Solution: Proof of Concept (PoC) procurement. The notion of paid pilots for a new technology solution has been prevalent in the start-up world for some time, but fundamentally the same principles ought to apply for a new vendor. If there are ways to see how a vendor will perform, either through a trial period or an “onboarding audit”, then you will potentially be able to draw out the award process for large, important purchases to gain additional insight into vendor performance and to explore the possibility of multi-award or collaborative scenarios, all of which reduce the risk involved with putting all of one’s eggs into a single vendor’s basket.

2. Progressive Onboarding.

Apps can be difficult to learn right out of the box, and there’s often just a lot of information! Visually, a screen with a lot of text can be overwhelming. Where to begin???? Well, designers came up with the idea of progressive onboarding, which means that you teach the user how to use the app bit by bit (rather than all at once) and the more they use the app, the more they unlock greater/advanced functionality. Here’s an example of how the popular collaboration app Slack does this, by only showing users how #channels work after they’ve logged in and begun poking around:

 

procurement_negotiation_vendor_onboarding

(Slack, image taken from Appcues, 2017)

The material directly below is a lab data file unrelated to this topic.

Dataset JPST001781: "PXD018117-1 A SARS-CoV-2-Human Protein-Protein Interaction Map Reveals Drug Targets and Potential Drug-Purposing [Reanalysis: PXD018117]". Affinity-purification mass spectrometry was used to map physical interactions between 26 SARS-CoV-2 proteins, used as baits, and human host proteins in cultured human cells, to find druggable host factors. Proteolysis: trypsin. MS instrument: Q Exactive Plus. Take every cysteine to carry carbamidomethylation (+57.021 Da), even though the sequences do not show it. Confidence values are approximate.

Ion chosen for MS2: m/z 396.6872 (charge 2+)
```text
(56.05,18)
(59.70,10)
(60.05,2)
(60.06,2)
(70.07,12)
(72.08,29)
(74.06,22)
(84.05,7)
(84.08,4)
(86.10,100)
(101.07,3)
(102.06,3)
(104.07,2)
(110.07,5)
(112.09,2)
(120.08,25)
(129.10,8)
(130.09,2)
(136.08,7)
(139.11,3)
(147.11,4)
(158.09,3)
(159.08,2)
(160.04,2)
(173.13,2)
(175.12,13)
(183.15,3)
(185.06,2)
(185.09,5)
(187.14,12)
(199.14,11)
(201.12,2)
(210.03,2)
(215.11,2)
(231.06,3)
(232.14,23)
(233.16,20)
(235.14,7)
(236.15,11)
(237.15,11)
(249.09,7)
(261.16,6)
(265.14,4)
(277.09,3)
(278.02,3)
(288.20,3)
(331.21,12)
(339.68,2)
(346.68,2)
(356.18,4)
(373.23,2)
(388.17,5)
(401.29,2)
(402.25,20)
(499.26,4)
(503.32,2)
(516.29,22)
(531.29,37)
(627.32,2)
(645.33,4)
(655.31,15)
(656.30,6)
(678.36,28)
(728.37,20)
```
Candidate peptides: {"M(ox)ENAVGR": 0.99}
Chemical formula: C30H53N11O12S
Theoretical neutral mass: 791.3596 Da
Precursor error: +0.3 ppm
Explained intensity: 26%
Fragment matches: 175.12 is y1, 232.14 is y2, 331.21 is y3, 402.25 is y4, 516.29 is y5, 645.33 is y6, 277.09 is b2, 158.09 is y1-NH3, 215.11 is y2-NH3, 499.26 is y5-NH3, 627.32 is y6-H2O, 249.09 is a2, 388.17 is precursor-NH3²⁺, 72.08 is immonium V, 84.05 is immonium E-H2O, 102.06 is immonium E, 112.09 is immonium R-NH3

Overwhelmed with too much information? Sounds like a couple RFQs I’ve read :) Much like old-school software, procurement documents tend to overwhelm the vendor with a huge number of requirements, asks for detailed information and chores in order to even submit for qualification. From a functional evaluation perspective, most of this information is simply not useful, and requiring vendors to enter in additional data means that fewer vendors will bid. That’s part of the reason that many procurement systems suffer from the problem of adverse selection: they foist byzantine administrative requirements on a group of users who are results-oriented sales people with limited time to devote to an abundance of opportunities. Progressive onboarding can and should be a way that procurement professionals increase the number of vendors competing for their business, by only asking for information on a need-to-know basis (e.g. at the point the evaluation process where such information could be win-qualifying).